Tuesday, June 28, 2011

Random Shots: Ninnnjaaaaaa

Finally took the time to sit in front of my throwing stars with a can of brasso, a cleaning cloth, some wax and lots of elbow grease. Eagle-eyed readers would spot the new watermark on the image above. Yes, i have my own URL! Yay! Pls. save the addy, Garage36.com

Monday, June 27, 2011

German Nostalgic Car!

Something i've been thinking of doing for a while ever since i saw a "Japan Nostalgic Car" sticker. So, inspired by JNC, i went to create my own "German Nostalgic Car" label design. See if you can figure out the icons inside. What do you think?

Sunday, June 26, 2011

Meeting up with the friendly "laupokchia" group

Definition of the word "lau pok" according to TalkingCock.com:
Adjective to describe something as crappy or lousy...

i think not... Each and everyone of the cars that dropped by this afternoon for a R&R meet are definitely not crappy or lousy, but i guess it's just fun to call our cars "laupok" since they are from a different generation. A fantastic bunch of people with some really nice cars. Took some snapshops and here they are:
I took the chance to get some closer shots of the Mean Green Celica

Mean Green had friends today

Sweet FC

Even the FC had a friend...

...in the form of this tasty drop-top

A lone NA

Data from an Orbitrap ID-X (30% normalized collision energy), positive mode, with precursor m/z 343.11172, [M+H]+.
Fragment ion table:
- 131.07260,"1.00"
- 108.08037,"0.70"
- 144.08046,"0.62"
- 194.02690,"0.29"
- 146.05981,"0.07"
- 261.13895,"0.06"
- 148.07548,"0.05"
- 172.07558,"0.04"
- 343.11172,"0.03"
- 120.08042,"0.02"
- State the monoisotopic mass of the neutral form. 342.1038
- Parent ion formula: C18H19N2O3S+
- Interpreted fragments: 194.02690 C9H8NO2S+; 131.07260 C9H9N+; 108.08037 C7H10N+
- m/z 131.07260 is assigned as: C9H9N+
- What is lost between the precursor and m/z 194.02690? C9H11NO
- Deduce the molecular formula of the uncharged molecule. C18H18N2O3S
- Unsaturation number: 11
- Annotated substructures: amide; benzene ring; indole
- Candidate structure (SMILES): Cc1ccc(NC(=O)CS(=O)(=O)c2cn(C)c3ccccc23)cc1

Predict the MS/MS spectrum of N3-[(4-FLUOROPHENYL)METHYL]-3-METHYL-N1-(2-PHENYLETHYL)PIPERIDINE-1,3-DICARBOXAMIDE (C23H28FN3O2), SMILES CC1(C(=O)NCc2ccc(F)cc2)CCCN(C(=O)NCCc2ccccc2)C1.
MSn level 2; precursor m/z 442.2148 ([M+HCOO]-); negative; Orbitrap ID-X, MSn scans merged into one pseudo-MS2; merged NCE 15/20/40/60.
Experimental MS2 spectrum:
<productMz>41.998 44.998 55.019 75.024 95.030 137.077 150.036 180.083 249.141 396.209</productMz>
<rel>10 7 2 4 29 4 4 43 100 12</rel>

Little mini

And the poor Carina that's headed to the scrapyard in a couple of months time, due to our Country's lousy and horribly expensive policy on keeping old cars.

E36 Jalop' reporting for duty

Friday, June 24, 2011

X-scaping The City - Part 2: Driving the X3 xDrive35i

First impressions as it comes, is probably one of the aspects of your life where you pay quite a bit of attention to, when it comes to meeting new people, nailing a job interview or making a sales pitch. Imagine that, in just the first few minutes of meeting someone new, we would have already forged in our minds, either a positive or a negative reaction towards them. Such is the way we are wired.

Studies show that initial encounters are emotionally concentrated events which can overwhelm us. We walk away from such experiences with a first impression that is like a Polaroid picture, a head-to-toe image that develops instantly and never entirely fades.

How this happens is our brains create a composite of all the signals given off by new experiences, voices, appearances, postures and even handshakes, all form up into either a positive or a negative impression. Over time, of course, this impression could change, but if you are just meeting someone for a couple of minutes, that impression could last for quite a while. To make a good impression, you need to be particular over a number of things, you need to dress well and look presentable, you need to be clear when you communicate, you need to be a good listener, and you need to pay attention to your host or new friend. It seems like a lot of work, but get it right the first time and it'll all be worth it. A positive impression can lead to doors being opened for you, a negative one will lead you to the door.